Taking the opening questions out of order, we must ask does heresy have any relevance today? I know many people who would argue that heresy is not only an irrelevant, but a frankly intolerant, term. To refer to someone as a heretic is to say that they are wrong about some foundational biblical truth and to say someone is wrong is to be judgmental. In modern society, intolerance is the unforgivable sin, but in the early church, believers painstakingly committed themselves to proclaiming, clarifying, and defending the truth, which Holcomb shows us along the way in this book. Holcomb is right to clarify that heresy does not mean "everyone who disagrees with me" but has to do with foundational beliefs of the faith. I wish the church today would take a stronger stand for these foundational biblical truths rather than being blown around by every wind of doctrine.

My initial question was, "do you think you would recognize a heretic?" Unfortunately, I believe the answer would be "no" for many people in the church today. I would imagine that the majority of church goers today would be unable to differentiate between modalist, a Mormon, and a Trinitarian Christian.

Holcomb opened the concluding chapter by quoting GK Chesterton, who wrote "the disadvantage of men not knowing the past is that they do not know the present." How many Christians would recognize that the ever popular image of the Trinity as being like water (ice, water, steam) is reminiscent of Sabellianism, which is one of the most well known forms of modalist heresy (p. 84). In fact, how many Christians know what modalism is and why it is important? How many people would recognize that the theology of Michael and Debi Pearl, authors of the surprisingly popular To Train Up a Child, appears to be Pelagian? Pelagius was a heretic who said many things, but one of them was his rejection of original sin. How many of us would recognize the roots of these ancient heresies in contemporary thinking, or even that they are something worth fighting for?

I am grateful for godly men and women throughout the history of the church who were willing to fight long and hard for orthodox biblical teaching. I am also grateful for those like Justin Holcomb who believe these issues are important enough for "common" (i.e., not the academic type) believers to continue to think through.

Truth matters. We need more books like this one to help the church see that it does.

 I received this book free from the publisher through the BookLook Bloggers book review bloggers program. I was not required to write a positive review. The opinions I have expressed are my own. I am disclosing this in accordance with the Federal Trade Commission’s 16 CFR, Part 255: “Guides Concerning the Use of Endorsements and Testimonials in Advertising.”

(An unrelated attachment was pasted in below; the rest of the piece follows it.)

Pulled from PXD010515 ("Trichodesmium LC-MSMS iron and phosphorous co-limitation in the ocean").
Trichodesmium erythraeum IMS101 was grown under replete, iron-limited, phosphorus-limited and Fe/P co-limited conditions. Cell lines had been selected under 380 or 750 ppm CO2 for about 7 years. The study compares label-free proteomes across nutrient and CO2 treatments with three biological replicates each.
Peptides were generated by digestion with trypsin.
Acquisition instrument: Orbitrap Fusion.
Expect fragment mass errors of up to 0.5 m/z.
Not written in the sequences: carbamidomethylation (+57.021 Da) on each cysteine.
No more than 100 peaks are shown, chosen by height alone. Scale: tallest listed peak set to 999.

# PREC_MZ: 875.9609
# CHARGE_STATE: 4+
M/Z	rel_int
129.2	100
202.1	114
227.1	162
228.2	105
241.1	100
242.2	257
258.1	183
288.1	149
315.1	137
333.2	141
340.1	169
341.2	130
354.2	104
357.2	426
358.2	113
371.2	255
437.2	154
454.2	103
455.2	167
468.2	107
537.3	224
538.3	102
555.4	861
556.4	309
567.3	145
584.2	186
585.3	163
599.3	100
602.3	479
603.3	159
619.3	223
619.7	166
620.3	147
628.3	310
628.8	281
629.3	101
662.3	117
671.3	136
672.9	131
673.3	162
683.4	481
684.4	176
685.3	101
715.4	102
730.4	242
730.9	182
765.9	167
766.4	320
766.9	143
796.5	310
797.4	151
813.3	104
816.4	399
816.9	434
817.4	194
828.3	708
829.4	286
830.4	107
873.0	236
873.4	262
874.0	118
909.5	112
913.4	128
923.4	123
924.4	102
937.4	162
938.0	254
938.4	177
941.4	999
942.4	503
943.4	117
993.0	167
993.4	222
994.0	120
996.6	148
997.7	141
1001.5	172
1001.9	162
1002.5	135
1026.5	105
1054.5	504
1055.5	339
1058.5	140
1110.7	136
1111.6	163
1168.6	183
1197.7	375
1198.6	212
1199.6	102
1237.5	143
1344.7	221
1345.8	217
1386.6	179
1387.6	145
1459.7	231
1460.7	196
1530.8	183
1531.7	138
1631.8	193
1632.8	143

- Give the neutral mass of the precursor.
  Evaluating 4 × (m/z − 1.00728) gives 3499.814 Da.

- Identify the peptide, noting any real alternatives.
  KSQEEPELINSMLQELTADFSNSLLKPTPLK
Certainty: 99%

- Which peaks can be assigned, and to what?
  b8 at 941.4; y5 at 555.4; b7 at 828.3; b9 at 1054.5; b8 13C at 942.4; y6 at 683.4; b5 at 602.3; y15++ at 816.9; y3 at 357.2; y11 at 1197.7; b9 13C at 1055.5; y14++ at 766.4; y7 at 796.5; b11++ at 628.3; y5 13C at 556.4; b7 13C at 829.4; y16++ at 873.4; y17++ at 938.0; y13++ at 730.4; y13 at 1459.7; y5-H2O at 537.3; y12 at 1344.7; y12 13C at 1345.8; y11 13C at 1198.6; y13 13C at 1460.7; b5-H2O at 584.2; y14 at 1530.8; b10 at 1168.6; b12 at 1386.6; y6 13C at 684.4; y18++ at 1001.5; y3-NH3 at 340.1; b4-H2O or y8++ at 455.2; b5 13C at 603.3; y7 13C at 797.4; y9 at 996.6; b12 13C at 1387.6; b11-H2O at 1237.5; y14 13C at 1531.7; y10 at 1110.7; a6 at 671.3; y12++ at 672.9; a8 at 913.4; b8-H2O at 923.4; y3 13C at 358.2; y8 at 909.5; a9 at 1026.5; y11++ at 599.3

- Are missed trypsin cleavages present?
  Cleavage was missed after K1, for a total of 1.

02 June 2014

Book Review: Men and Women--Enjoying the Difference

http://www.amazon.com/Men-Women-Difference-Larry-Crabb/dp/0310336880/ref=sr_1_sc_1?ie=UTF8&qid=1401744455&sr=8-1-spell&keywords=ment+and+women+crabbMen and Women: Enjoying the Difference (1991/2013) by Larry Crabb sets out to explore gender differences, particularly within the marital relationship. Having said that, I believe that a substantial part of this book would be useful to anyone, married or not.

Men and Women is a practical exploration of the notion of relational sin, and particularly our tendency to be self-centered. Crabb argues that when things go wrong in relationships, the primary reason is that people are committed first of all to themselves. On page 23, he wrote "it is the act of putting ourselves at the center of the universe, where God belongs, that is unqualified sin."  That thesis drives the remainder of the book. 

Having done his homework, Crabb explores the two typical "camps" of understanding biblical marriage, what he terms the egalitarian and the traditionalist. He believes that problems ultimately emerge from both of these traditional understandings, on the one hand suffocating legalism and on the other self-expressing freedom. the problem with both of them is that they are self-, rather than other-, centered. In typical Crabb fashion, he describes things in a fresh way that others don't always grasp while remaining firmly committed to Scripture.

Men and Women is a great book for the health of marriages, but I would say that it is also an excellent book for relationships in general. I am committed to the notion of self-denial as essential Christian teaching and this book gets right to that heart.